Wednesday, October 01, 2008

A Horrible Sign of the Times.

My heart is breaking, and some of my cherished dreams are dying:

Oxford closes Canadian dictionary division

TORONTO - The Oxford University Press has laid off all employees at its Canadian dictionary division in Toronto, shutting down the department due to "changing market conditions," according to a statement released Wednesday. David Stover, the president of the Canadian branch, said the closure will allow the company to refocus its publishing mandate as online sources become more popular than hard-copied dictionaries.

"There's no doubt there is an overall secular decline in print dictionaries, not only in Canada but worldwide," he said from the company's Toronto headquarters. "We remain the market leader but there is a definite downward trend of print dictionaries and a definite upward trend of in the use of online sources, many of which are free to users." ...

"The dictionary program will continue," he said. "In fact, we are investigating new opportunities for print and online reference publishing in various areas, and we are hoping with the restructuring can make those possibilities for viable for us."

The production of future Canadian Oxford dictionaries will be outsourced to freelance editors now that the company has dismissed the two full-time employees and two part-time employees in the dictionary division.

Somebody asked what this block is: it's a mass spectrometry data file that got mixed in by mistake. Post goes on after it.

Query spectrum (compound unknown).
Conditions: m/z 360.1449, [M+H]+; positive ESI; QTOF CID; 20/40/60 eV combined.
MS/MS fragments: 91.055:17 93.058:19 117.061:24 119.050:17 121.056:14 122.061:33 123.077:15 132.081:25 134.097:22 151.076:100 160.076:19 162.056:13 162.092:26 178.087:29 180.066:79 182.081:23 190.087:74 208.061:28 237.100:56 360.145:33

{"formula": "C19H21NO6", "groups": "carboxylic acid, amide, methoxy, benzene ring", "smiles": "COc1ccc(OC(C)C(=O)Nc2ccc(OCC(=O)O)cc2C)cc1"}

The CanOx, created in 1991, has become a mainstay of Canadian publishing and lexicography. Since the demise of the Nelson Canadian Dictionary, CanOx has been the go-to for Canadian spelling: doughnut, traveller, labour, cheque.

I know there are some excellent freelance editors, but I really don't understand how a freelancer, working offsite, on a project-by-project basis can do the kind of ongoing lexical monitoring and tracking of usage and spelling and linguistic trends that a lexicographer and editor working with the full resources of a company that has made dictionaries for over a hundred years can.

My heart goes out to Katherine Barber, and the other three former OUP employees.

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